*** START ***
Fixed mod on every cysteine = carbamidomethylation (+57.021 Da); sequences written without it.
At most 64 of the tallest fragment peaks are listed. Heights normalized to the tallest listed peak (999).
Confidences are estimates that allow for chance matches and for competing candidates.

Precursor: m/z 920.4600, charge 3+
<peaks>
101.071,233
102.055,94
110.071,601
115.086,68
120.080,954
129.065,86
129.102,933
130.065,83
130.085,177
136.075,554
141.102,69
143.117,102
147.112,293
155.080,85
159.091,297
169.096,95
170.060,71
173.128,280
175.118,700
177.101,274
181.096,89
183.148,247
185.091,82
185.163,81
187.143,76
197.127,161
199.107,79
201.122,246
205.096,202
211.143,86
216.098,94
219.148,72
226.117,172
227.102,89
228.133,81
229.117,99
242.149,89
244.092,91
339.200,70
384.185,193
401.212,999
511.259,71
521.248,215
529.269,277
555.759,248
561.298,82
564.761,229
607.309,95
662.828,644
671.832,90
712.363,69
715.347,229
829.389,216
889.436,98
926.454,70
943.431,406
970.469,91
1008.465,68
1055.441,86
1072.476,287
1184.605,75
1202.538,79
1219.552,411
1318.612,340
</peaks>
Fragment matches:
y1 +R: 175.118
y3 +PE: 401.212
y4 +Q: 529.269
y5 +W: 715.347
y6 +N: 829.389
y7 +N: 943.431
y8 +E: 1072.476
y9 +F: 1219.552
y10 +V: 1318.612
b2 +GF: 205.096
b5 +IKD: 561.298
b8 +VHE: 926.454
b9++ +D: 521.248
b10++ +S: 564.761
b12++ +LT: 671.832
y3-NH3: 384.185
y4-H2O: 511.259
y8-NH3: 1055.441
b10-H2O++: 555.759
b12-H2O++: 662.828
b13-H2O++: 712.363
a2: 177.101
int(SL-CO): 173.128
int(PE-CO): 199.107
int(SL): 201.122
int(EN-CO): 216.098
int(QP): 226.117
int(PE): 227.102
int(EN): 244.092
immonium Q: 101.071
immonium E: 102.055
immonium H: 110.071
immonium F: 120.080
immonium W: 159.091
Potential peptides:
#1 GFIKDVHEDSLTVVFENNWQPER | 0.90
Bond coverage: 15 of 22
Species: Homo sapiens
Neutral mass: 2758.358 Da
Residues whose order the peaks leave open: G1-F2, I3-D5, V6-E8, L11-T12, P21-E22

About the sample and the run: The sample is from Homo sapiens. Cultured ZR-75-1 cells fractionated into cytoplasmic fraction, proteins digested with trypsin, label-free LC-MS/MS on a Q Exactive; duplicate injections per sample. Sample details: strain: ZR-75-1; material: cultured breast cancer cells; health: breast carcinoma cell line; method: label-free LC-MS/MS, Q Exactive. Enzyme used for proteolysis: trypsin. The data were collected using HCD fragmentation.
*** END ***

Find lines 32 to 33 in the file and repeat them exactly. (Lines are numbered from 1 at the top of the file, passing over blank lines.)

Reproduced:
199.107,79
201.122,246